Second Nature

An exhibition of paintings by Richard Dunlop

Ground Floor Exhibition - Second Nature is a selection of paintings between 1992 and 2005. Richard Dunlop states of his work, “...the act of painting is one of risk, and aligned to natural forces of creation and decay, change and continuity.”

Art Exhibition previously on at Perc Tucker Regional Gallery in Australia.
From Friday 30 May 2008 to Sunday 20 July 2008
Launch Friday 30 May 2008, 7.00 pm

Back of a Man Tattooed with Bouganvillea image

Published by anonymous on Thursday 10 July 2008.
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Richard Dunlop is, at heart, a well travelled rebel. This is best reflected in his art practice, as he believes “the act of making paintings involves balancing risk-taking with experience”. Dunlop first began taking these risks within his art practice in the mid 1980s – though considerably less experienced – when he “started blurring the interrupted traditions of botanical illustration, landscape and still life with the then moribund tradition of painting”. As he explains, “no-one else to my knowledge was doing it because every element of it was downright taboo, and collectively almost heretical…”

Second Nature is a selection of Dunlop’s work between 1992 and 2005, and is an insight into a man’s fascination with the possibilities of oil paints. Dunlop has an “enduring interest in how oil paint, as a substance, can be made to behave in infinitely varied ways,” and thus sets himself challenges in each work – takes risks that many other accomplished oil painters would not dare.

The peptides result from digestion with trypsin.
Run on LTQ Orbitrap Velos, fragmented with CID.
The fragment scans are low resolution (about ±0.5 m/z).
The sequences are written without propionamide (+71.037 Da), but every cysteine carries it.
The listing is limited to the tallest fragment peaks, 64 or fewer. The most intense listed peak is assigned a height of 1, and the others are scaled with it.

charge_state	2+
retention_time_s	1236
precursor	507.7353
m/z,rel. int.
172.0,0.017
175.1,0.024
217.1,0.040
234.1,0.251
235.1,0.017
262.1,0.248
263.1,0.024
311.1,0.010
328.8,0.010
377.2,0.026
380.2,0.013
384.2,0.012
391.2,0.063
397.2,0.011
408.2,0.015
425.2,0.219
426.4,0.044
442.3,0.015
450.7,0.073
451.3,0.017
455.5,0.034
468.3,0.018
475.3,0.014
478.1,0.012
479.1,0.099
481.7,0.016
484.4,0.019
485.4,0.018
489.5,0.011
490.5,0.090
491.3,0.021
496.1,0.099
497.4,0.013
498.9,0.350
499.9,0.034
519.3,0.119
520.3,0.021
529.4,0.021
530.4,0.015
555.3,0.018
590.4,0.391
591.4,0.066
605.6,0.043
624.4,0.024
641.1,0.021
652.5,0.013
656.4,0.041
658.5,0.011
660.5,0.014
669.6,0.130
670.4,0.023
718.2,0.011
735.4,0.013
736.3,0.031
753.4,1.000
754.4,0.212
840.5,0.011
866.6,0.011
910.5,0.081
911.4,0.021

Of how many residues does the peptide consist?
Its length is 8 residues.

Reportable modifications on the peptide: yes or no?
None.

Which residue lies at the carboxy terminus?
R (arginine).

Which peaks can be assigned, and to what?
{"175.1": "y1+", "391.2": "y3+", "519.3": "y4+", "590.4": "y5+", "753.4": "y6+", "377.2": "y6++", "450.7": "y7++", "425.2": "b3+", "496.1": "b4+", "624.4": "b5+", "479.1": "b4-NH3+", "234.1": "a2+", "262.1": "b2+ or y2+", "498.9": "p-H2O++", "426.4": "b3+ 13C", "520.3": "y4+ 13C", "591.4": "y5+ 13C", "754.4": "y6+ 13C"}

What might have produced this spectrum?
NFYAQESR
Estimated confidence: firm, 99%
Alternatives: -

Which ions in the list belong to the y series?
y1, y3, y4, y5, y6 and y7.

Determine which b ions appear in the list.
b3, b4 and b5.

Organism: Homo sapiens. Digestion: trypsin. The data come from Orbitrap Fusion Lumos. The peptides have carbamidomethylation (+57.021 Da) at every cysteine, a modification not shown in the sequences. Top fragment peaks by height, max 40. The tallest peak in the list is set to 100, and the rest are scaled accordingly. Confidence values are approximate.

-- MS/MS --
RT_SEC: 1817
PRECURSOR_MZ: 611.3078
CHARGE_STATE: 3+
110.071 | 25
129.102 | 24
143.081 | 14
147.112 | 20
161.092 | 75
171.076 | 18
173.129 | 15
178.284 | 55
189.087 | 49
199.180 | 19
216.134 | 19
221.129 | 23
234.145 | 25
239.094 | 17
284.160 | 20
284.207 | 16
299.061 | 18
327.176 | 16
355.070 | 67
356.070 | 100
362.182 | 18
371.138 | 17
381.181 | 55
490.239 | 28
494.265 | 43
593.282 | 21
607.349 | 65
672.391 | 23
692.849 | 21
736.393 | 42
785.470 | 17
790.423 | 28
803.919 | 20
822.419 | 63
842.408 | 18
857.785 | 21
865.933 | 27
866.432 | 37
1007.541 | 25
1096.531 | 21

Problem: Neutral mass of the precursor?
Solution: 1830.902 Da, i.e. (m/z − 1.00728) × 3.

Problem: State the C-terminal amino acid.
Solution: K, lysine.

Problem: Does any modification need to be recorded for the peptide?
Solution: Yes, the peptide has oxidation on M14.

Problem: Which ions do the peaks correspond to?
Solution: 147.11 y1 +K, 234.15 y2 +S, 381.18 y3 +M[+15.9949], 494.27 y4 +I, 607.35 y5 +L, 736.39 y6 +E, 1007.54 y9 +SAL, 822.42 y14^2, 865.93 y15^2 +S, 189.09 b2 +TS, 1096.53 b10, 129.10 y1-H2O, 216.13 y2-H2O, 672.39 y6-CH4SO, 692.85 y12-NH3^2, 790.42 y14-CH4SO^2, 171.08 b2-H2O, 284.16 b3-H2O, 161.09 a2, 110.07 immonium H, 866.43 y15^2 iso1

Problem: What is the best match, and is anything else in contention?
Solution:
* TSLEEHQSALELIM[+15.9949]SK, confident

In inverting the traditions commonly accepted with botanical illustration, Dunlop has thrown out the rule book. This includes using “oil paint to mimic the qualities of watercolour.” Whilst watercolour has been “the conventional medium for recording botanical illustrations…and plein air landscape painting,” he has taken a new approach and used oil to create the “blotting and smudges, and transparency and translucent qualities.” Dunlop also allows himself to invert some established conventions associated with botanical illustration as an outshoot of still life painting, “not the least gender political and environmental concerns, and the constants of vanity, death, transience, opulence, decadence and hope.”

Dunlop’s works also explore the often unclear relationship between natural and artificial through the use of real and artificial objects. Upon reflection though, Dunlop believes his paintings are really about “beauty and fate trying to outrun mortality, and the constant presence of something that could disrupt or destroy it.”

While most of the risks Dunlop takes are well considered, some are quite the opposite. He describes painting as “an arena almost like a boxing ring…I don’t do preparatory drawings [and] the final paintings carry some signs of decisions made en route, erasures and changes of mind, remnants of under-painting all add to the ‘archaeology’ of a ‘picture’, an artificial thing like a novel or film.” The process, like his subject matter, is quite organic. Dunlop takes further risks by introducing random acts of violence to each work, and then attempts to resolve them, as would “occur in any natural settings.” Though, fittingly, he allows “earlier layers to persist…to give a sense of memories and the passage of time, just out of reach.”

And for all his risks, what is it Dunlop wishes his audience to get from his work? Simply put, “an insight, if possible, into some of the pleasure I experience in making such objects and connecting with other lives…an enduring image.” An image that allows people to view their own environment differently.